Apostrophes contract, possess, or pluralize. And no, pluralize does NOT mean you add “apostrophe ess” willy-nilly!
By indicating a missing letter (or letters) with an apostrophe, the writer may create a more natural way of “speaking”, representing non-standard forms of a word, i.e., gi’ replaces give, a’ replaces all and is particularly used when recreating colloquial dialog or in poetry. The most common “letter-replacement” method with which we are most aware is the contraction, i.e., “I had not…” becomes “I hadn’t…”
Possession is most commonly confused as being a form of pluralization. No. NO. Using an apostrophe to form a plural is EXTREMELY rare. When the apostrophe is used to form a plural, it should be because one needs to be very clear about making the word, number, or phrase a plural. Use CAUTION and pay attention to the style guide you’re using.
Using an apostrophe to make something possessive is simple enough: one” adds apostrophe ess”. Unless… Yes, it can get complicated, and again, you should refer to your style guide to see what their preference is OR as Chicago puts it: choose the method you like and be consistent in using it.
Properly Punctuated is…
…the proper use of quotation marks, commas, semicolons, colons, ellipsis, etc., including how to properly mark dialog, ahem. As Properly Punctuated is in no way complete, I would appreciate suggestions and comments from anyone…
If you’d like to track it, bookmark this page — and consider sharing this Properly Punctuated tidbit with friends by tweeting it.
|Credit to: Enchanted Learning.com; Informatics.sussex.ac.uk; Wikipedia|
|Apostrophes take the place of missing letters or numbers, indicate possession, and create plural forms.|
|Definition: Technically, a contraction is known as a clitic, a cross between an affix and a word. They are phonologically so short they can’t be pronounced alone and must be joined to another word.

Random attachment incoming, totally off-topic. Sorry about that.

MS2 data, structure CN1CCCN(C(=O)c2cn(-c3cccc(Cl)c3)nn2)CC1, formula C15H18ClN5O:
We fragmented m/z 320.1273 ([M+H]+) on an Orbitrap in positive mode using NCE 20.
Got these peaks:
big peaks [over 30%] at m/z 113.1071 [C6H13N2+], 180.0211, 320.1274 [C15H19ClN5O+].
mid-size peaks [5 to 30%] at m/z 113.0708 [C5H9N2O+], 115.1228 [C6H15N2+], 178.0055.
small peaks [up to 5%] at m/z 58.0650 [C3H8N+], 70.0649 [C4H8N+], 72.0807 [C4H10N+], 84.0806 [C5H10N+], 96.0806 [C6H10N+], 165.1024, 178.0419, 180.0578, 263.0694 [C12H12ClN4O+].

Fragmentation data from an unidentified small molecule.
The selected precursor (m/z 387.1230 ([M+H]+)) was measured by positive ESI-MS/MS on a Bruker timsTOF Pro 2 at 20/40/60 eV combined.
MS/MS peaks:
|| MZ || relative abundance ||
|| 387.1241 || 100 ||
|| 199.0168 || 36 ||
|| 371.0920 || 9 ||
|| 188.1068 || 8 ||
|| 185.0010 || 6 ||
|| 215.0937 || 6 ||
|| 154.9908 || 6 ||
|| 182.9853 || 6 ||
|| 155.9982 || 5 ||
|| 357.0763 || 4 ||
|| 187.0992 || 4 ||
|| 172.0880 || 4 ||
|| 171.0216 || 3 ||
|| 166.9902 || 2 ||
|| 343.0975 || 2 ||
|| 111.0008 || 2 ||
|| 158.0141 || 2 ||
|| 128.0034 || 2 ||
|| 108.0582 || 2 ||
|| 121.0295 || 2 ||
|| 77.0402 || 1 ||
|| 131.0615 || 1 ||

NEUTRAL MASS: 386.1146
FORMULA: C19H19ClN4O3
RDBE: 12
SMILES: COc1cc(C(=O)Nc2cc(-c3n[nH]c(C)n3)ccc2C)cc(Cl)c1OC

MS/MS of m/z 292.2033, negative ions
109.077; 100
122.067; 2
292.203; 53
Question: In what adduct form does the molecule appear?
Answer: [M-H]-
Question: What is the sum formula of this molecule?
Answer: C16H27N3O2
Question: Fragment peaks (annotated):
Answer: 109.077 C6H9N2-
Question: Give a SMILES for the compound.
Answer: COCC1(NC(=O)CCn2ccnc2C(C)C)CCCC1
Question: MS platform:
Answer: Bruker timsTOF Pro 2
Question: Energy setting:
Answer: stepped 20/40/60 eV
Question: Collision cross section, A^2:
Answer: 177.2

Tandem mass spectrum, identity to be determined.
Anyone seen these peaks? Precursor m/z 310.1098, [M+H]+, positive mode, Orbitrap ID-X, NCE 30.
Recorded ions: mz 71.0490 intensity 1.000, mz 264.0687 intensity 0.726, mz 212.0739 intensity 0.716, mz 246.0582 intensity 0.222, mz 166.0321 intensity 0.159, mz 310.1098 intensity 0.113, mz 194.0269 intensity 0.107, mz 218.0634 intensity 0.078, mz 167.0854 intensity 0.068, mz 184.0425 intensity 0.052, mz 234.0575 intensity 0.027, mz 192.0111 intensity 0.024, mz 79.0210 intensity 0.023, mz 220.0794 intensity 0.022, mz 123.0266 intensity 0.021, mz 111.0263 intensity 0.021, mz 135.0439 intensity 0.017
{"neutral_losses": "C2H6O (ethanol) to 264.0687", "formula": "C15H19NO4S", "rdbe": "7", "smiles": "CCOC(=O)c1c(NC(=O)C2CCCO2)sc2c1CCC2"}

Using contractions sets a more informal tone to the story, post, article, etc., and your expected audience should be taken into account.
In the reverse, eliminating contractions sets a more formal tone and is best used in formal papers, reports, term papers, or as a way to set a speaker in a novel apart from other characters. Not using contractions can make a character seem more formal, prissy, and/or snobbish.
|Examples of Omission / Contractions / Colloquialisms|
|am not, are not, has not, have not, is not||[Colloquial] ain’t|
|cannot have||[Colloquial] can’t’ve|
|could not have||[Colloquial] couldn’t’ve|
|Hallow even, Halloween||Hallowe’en|
|he had, he would||he’d|
|he is, he was||he’s|
|he will, he shall||he’ll|
|he will have, he shall have||[Colloquial] he’ll’ve|
|he would have||[Colloquial] he’d’ve|
|how has, how is, how was||how’s|
|I had, I would||I’d|
|I would have||[Colloquial] I’d’ve|
|I will, I shall||I’ll|
|I will have, I shall have||[Colloquial] I’ll’ve|
|it is not||it isn’t
|it was||[Archaic] ’twas|
|it had, it would||it’d|
|must not have||[Colloquial] mustn’t’ve|
|of the clock||o’clock|
|over||Archaic, Poetic, Literary: o’er|
|she is, she was||she’s|
|she had, she would||she’d|
|she will, she shall||she’ll|
|she would have||[Colloquial] she’d’ve|
|should not have||[Colloquial] shouldn’t’ve|
|that is, that was||that’s|
|there had, there would||there’d|
|there is, there was||there’s|
|they are, they were||they’re|
|they had, they would||they’d|